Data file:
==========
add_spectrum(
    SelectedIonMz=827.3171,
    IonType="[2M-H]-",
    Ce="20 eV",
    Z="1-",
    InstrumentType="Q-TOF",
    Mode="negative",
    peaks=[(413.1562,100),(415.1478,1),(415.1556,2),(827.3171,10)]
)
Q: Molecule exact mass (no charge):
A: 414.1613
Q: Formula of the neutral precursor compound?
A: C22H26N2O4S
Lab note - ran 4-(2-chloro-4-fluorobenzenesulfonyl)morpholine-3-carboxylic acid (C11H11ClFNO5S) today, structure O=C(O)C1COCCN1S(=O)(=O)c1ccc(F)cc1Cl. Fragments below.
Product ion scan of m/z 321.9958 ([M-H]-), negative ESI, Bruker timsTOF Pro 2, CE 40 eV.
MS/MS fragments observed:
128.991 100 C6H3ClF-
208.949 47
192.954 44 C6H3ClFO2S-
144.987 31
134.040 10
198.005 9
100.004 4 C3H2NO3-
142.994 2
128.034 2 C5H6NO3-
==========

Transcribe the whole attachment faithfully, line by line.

add_spectrum(
    SelectedIonMz=827.3171,
    IonType="[2M-H]-",
    Ce="20 eV",
    Z="1-",
    InstrumentType="Q-TOF",
    Mode="negative",
    peaks=[(413.1562,100),(415.1478,1),(415.1556,2),(827.3171,10)]
)
Q: Molecule exact mass (no charge):
A: 414.1613
Q: Formula of the neutral precursor compound?
A: C22H26N2O4S
Lab note - ran 4-(2-chloro-4-fluorobenzenesulfonyl)morpholine-3-carboxylic acid (C11H11ClFNO5S) today, structure O=C(O)C1COCCN1S(=O)(=O)c1ccc(F)cc1Cl. Fragments below.
Product ion scan of m/z 321.9958 ([M-H]-), negative ESI, Bruker timsTOF Pro 2, CE 40 eV.
MS/MS fragments observed:
128.991 100 C6H3ClF-
208.949 47
192.954 44 C6H3ClFO2S-
144.987 31
134.040 10
198.005 9
100.004 4 C3H2NO3-
142.994 2
128.034 2 C5H6NO3-